Market Dominance: How Firms Gain, Hold, or Lose It and the Impact on Economic Performance

By David I. Rosenbaum | Go to book overview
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Efficiency Explanations

The evidence presented above suggests that Dow's tactics of excess capacity and limit pricing were effective in deterring entry. Yet an alternative explanation is that Dow was simply exercising its technological superiority, derived in part from its huge lead in cumulative production experience. Models of industry evolution with proprietary learning suggest that only a very small number of firms may be viable.17 If the learning curve is steep and one firm develops a very large head start, few firms can coexist, and market shares may be highly skewed. This bears some resemblance to the market structure for magnesium. It is impossible and probably not meaningful to gauge the amount of deterrence stemming from Dow's excess-capacity and limit-pricing policies, as opposed to the firm's cost advantage. The three factors worked together, augmenting the impact that each would have had separately. Dow's pricing strategy reinforced the perception of cost advantage inferred from the data made public following World War II. Similarly, Dow's excess capacity would have been unlikely to deter entry without recognition that this capacity could be mobilized at low cost. And Dow's cost advantage for existing output would have had little deterrent effect without Dow's ability to expand cheaply by improving and reactivating idle sections of its Texas plants. Indeed, once the excess capacity at these plants was exhausted, Dow's behavior shifted dramatically.

Concluding Caveats

The history of the magnesium industry provides rich examples of strategic behavior by a dominant firm. Nevertheless, one must be guarded about drawing generalizations, given the unusual features of the industry and the government's role. Dow's tactics seem consistent with the several deterrence models described above. But Dow's behavior would likely have been very different in the absence of excess capacity built at government expense, and the government's strategic stockpile. These structural features of the magnesium industry are unusual, and their joint influence may well be unique, despite some similarity to other defense- oriented materials (such as aluminum, discussed in Chapter 4 of this volume) during the period following World War II.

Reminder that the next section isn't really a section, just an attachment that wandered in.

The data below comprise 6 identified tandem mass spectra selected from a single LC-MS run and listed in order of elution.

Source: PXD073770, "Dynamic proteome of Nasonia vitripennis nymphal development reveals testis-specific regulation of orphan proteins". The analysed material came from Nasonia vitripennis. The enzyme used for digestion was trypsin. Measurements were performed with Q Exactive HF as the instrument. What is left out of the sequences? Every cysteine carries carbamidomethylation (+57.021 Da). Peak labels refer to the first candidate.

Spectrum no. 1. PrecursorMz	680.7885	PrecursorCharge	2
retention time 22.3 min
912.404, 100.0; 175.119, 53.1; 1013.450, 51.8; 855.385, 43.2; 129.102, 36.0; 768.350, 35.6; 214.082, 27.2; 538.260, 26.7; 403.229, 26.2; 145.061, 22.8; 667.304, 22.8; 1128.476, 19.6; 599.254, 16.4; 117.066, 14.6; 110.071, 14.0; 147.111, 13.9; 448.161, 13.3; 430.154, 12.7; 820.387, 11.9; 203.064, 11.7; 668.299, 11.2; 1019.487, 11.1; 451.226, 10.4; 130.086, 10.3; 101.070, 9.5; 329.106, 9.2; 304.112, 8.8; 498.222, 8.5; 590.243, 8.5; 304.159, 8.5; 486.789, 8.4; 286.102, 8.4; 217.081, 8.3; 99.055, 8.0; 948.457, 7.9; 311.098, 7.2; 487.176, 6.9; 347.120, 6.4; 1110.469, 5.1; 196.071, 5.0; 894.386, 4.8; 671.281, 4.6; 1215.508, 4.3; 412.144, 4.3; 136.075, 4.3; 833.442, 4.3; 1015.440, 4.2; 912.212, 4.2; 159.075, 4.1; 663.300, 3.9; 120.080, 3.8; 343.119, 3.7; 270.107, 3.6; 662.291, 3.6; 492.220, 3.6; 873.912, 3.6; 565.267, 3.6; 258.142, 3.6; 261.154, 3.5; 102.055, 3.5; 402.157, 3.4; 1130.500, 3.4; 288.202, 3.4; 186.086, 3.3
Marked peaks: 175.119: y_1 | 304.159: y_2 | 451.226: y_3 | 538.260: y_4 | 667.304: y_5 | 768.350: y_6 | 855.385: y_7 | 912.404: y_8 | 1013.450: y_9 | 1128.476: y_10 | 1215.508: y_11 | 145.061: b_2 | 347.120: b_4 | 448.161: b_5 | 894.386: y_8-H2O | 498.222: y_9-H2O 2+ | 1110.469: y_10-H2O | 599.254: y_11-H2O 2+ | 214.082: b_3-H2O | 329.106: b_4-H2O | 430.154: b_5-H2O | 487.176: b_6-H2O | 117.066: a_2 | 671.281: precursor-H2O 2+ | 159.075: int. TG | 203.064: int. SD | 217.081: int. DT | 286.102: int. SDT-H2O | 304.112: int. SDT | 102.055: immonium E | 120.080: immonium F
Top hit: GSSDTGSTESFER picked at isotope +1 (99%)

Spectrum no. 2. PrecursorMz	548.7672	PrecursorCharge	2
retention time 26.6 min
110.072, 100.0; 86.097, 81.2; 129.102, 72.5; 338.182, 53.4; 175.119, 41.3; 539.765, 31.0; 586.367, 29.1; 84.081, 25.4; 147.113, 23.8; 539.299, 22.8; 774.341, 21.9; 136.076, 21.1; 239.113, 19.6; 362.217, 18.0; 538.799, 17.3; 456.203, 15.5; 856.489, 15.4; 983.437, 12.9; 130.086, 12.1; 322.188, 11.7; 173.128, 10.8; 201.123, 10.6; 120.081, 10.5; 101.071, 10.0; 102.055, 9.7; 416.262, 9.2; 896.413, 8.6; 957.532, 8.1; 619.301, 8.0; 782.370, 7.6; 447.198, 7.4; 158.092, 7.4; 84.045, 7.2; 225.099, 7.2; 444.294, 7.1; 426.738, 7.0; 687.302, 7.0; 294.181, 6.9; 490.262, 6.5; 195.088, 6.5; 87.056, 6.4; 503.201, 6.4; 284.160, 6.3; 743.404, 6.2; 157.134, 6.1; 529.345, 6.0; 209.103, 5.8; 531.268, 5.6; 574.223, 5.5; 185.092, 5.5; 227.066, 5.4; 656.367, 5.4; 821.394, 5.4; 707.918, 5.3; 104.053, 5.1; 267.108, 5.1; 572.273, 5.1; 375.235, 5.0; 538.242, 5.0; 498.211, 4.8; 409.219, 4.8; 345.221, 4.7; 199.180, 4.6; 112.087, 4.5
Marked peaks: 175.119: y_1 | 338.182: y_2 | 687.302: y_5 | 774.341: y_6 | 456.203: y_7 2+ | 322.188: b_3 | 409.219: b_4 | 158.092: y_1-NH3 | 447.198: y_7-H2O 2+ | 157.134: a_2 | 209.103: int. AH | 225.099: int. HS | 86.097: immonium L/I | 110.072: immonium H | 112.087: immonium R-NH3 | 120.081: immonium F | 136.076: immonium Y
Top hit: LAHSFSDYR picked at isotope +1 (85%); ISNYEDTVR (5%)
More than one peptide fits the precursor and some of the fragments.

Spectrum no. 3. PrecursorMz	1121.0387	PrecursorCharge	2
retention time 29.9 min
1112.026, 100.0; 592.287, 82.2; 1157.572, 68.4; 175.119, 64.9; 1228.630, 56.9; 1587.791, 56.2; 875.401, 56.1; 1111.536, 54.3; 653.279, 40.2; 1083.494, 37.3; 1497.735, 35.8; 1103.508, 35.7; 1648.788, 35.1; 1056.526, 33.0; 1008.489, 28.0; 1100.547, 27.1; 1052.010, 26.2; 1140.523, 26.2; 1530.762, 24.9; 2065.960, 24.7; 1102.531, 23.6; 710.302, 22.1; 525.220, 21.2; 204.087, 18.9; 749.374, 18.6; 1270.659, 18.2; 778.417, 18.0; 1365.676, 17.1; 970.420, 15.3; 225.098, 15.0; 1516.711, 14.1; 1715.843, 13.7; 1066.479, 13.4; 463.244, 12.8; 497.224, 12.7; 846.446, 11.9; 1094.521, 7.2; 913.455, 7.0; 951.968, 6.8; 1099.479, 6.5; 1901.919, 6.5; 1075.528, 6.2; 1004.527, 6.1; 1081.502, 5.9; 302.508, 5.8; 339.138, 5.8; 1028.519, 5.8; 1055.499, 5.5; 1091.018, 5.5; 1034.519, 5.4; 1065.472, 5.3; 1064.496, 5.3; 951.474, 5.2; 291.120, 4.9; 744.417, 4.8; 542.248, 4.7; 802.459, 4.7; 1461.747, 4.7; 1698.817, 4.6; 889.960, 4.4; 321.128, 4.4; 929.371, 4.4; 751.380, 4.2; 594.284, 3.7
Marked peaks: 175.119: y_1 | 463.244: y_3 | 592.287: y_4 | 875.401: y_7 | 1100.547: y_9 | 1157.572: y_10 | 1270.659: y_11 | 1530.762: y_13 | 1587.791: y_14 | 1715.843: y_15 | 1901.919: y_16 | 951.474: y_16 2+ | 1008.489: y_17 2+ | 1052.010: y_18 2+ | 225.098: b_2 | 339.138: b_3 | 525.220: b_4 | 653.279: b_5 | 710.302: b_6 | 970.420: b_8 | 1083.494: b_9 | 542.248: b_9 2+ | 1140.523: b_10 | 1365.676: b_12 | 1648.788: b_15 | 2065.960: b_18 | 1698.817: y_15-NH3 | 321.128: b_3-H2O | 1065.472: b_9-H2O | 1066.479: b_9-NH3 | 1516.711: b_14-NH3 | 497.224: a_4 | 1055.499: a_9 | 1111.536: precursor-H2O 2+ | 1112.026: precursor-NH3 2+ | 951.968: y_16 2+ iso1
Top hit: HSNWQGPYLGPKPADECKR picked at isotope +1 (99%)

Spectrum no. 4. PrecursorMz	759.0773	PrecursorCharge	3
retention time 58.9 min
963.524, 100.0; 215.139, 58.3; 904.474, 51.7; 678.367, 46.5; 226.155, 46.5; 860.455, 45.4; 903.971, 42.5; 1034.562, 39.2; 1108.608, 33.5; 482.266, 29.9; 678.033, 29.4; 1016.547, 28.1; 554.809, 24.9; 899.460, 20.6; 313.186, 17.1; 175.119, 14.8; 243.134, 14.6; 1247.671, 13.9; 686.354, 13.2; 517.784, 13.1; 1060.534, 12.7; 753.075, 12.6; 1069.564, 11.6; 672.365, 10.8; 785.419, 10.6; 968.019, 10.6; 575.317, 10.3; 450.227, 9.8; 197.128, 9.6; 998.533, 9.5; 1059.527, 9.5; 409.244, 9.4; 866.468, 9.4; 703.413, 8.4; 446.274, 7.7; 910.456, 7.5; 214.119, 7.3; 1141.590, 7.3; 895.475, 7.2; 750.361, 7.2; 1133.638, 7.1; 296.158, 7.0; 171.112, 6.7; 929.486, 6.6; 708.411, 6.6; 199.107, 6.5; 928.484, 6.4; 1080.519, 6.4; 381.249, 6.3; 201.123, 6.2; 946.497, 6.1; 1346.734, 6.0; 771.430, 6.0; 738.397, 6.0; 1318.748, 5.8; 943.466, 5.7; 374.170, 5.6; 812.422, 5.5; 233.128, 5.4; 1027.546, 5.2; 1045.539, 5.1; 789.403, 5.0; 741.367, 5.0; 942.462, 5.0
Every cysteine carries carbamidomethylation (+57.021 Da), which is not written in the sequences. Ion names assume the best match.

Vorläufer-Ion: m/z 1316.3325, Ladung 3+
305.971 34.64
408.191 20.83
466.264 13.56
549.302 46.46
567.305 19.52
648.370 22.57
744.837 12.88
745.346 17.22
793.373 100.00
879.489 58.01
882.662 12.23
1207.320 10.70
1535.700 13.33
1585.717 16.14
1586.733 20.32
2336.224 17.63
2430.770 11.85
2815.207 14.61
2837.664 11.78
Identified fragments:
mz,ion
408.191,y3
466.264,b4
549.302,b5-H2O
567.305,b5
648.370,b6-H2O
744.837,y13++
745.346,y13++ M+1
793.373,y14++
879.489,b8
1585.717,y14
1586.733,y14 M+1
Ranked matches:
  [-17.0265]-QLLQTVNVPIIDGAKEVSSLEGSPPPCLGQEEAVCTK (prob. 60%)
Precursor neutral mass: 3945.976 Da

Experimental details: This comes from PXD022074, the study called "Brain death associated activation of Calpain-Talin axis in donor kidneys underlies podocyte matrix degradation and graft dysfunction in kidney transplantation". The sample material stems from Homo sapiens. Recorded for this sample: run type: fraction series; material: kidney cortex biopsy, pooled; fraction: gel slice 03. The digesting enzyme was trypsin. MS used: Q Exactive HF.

For additional detail on the magnesium industry and Dow's strategic behavior, see G. B. Kenney, An Analysis of the Energy Efficiency and Economic Viability of Expanded Magnesium Utilization ( New York: Garland, 1979), and M. B. Lieberman, "The U.S. Magnesium Industry (A), (B), and (C)," Stanford University, Graduate School of Business, Case S-BP-231 ( 1983).
In his address to the 1963 World Magnesium Congress, J. D. Hanawalt, Dow's head of magnesium operations, stated that "in practically all of its structural markets, magnesium must compete directly with aluminum. Magnesium is only used in those cases in which a careful quantitative analysis has shown that it is cheaper or is worth the premium price for the weight saved. . . . Successful growth in the magnesium industry in both the non-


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Market Dominance: How Firms Gain, Hold, or Lose It and the Impact on Economic Performance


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